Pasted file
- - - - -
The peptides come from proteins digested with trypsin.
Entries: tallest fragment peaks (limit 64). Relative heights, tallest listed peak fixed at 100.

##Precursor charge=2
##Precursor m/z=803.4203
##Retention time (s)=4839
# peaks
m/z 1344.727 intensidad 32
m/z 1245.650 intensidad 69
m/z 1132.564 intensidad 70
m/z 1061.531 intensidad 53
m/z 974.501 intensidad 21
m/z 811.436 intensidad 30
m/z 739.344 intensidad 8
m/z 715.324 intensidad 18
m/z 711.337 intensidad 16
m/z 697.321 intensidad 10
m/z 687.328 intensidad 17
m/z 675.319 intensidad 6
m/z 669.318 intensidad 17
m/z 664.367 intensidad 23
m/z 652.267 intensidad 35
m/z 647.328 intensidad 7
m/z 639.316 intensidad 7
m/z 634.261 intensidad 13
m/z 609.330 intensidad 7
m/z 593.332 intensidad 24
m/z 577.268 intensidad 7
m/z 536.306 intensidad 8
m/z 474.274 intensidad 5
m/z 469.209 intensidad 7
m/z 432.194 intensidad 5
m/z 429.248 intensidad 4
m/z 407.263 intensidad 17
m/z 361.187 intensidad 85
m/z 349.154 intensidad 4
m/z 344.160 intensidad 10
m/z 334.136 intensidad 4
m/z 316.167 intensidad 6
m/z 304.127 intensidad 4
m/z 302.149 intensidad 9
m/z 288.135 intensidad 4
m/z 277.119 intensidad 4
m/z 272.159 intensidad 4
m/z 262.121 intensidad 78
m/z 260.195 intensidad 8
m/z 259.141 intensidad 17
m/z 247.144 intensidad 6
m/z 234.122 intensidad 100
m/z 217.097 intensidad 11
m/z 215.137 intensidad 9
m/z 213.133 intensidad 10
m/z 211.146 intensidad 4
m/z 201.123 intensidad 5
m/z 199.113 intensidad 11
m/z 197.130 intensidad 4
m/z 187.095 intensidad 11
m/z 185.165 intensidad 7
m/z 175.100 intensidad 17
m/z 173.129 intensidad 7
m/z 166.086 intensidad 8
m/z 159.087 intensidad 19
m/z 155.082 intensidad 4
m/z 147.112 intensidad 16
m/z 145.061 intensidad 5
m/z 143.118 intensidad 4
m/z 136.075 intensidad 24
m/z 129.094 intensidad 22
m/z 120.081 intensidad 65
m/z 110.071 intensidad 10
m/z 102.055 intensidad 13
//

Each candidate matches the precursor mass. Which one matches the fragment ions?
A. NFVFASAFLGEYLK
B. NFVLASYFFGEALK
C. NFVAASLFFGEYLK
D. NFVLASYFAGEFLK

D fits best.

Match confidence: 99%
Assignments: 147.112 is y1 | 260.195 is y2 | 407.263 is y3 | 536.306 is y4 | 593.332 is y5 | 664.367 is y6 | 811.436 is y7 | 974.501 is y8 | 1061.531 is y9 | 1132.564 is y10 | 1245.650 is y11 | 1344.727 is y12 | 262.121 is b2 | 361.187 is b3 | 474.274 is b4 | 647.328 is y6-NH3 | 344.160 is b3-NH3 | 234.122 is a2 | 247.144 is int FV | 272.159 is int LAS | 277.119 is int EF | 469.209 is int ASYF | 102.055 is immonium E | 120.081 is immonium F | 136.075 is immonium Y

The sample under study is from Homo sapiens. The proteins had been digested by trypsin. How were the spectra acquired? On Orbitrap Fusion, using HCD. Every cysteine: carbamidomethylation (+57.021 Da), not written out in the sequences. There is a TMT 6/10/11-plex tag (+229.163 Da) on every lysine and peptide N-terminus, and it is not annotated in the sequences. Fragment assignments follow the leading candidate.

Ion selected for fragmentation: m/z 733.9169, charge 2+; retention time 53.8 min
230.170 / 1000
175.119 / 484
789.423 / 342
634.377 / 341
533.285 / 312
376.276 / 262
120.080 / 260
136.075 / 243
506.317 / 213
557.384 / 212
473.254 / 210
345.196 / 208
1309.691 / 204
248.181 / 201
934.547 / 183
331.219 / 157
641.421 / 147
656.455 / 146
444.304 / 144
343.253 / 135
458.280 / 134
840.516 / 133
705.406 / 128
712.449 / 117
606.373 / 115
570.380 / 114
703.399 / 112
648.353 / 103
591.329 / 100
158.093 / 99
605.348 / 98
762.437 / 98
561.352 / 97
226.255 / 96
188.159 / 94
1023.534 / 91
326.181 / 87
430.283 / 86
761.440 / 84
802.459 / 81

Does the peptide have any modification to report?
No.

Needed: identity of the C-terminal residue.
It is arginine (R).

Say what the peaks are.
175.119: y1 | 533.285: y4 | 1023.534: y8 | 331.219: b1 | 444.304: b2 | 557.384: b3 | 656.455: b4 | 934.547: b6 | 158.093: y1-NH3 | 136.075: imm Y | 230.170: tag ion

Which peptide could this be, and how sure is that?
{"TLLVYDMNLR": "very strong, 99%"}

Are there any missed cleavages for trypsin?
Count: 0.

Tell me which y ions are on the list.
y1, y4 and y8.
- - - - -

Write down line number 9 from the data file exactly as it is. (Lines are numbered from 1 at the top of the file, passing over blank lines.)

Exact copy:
m/z 1132.564 intensidad 70